Skincare warning issued as creams found to catch fire when dried onto fabric
A skincare warning has been issued after certain creams were found to catch fire when dried onto fabric.
Emollient creams have been used historically by those attempting to manage dry skin conditions like eczema and psoriasis, but now a skincare warning has urged caution when using the creams.
Research has found that when the creams have been transferred from skin over onto certain fabrics, like bedding and clothes, it makes the fabric more flammable.
So now the Medicines and Healthcare products Regulatory Agency (MHRA) has teamed up with the National Fire Chiefs Council (NFCC), Fire and Rescue Services and health charities to raise awareness of the risk and highlight precautions that can be taken in a new campaign.
Officials warn that emollients can dry onto bedding, clothes and bandages, and can stay on there even after being washed.
The MHRA recommends that anyone over 60, who has reduced mobility or is a smoker should organise a fire service assessment of their personal space, with an extra warning that they should be extra cautious around open flames.
“We want to ensure that those who are at greatest risk, and their carers, understand the fire risk associated with the build-up of residue on clothing and bedding and take action to minimise the risk,” said Sarah Branch, director of MHRA's vigilance and risk management of medicines division.
“Anyone who uses emollients and has any questions or concerns should speak to a healthcare professional, such as your pharmacist or GP.”
“We now know that all emollients, combined with factors such as smoking or mobility issues, pose potential fire risks and this applies to both paraffin and paraffin-free products,” added Rick Hylton, lead of the national fire chiefs council home safety committee. “Washing fabrics does not fully remove this risk.
“This doesn't mean people shouldn't use these products, but we urge people to follow the updated fire safety advice.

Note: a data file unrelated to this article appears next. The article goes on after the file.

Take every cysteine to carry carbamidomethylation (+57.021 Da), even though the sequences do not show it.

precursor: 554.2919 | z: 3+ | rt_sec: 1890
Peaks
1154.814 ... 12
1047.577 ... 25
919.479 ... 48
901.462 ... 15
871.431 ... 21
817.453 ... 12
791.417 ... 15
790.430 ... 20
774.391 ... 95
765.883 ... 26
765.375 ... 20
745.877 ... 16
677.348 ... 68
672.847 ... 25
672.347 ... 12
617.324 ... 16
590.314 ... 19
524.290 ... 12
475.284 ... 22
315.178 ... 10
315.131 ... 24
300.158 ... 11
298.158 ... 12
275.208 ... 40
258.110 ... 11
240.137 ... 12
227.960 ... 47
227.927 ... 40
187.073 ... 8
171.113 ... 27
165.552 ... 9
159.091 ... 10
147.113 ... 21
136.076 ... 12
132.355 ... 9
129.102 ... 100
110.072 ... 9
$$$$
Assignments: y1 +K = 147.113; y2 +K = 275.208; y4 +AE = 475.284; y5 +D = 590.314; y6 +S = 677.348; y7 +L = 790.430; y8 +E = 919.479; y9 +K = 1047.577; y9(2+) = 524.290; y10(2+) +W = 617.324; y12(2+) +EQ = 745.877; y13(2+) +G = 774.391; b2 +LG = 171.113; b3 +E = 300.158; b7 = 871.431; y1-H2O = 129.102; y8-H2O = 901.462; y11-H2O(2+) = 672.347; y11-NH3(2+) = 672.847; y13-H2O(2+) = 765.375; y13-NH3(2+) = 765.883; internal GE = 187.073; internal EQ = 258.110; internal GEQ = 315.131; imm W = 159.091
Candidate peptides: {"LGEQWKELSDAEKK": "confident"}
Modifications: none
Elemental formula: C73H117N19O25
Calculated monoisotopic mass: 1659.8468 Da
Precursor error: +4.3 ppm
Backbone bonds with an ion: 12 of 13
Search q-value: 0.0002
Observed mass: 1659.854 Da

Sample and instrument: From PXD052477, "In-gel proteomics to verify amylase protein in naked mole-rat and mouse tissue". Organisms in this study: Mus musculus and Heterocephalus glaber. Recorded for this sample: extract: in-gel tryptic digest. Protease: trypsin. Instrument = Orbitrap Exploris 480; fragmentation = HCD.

MORE: Sudocrem uses: 11 things you didn't know you could do with the emollient cream
“If you use these products and smoke, don't do so when wearing clothes or bandages that may have dried-on emollients,” he went on.
“Don't smoke in bed as bedding may have residue on it and be careful around other heat sources such as gas, halogen or open fires and when cooking.”
Officials went on to clarify that those who rely on emollient use should not stop using them, explaining that the creams are not flammable alone or when on the body.
“These creams are vital in helping to manage dry skin conditions,” adds the guidance.
“Healthcare professionals should continue to recommend them for chronic dry skin conditions and those using them should continue to do so as directed while remaining alert to the risk of fire when dried on to fabric.”
Aleesha Badkar is a lifestyle writer who specialises in health, beauty - and the royals. After completing her MA in Magazine Journalism at the City, the University of London in 2017, she interned at Women’s Health, Stylist, and Harper’s Bazaar, creating features and news pieces on health, beauty, and fitness, wellbeing, and food. She loves to practice what she preaches in her everyday life with copious amounts of herbal tea, Pilates, and hyaluronic acid.
The Full Monty 2023 trailer has landed - here's why it’s more relatable to parents than ever
The iconic characters are back and the show's got a new theme that's set to be just as controversial as it's original stripping
By Selina Maycock • Published
Kate Middleton wows in baby pink suit with £90 white pearl belt for visit to children's charity
The Princess of Wales visited the Foundling Museum in London on Thursday to raise awareness of the importance of early childhood relationships
By Emma Dooney • Published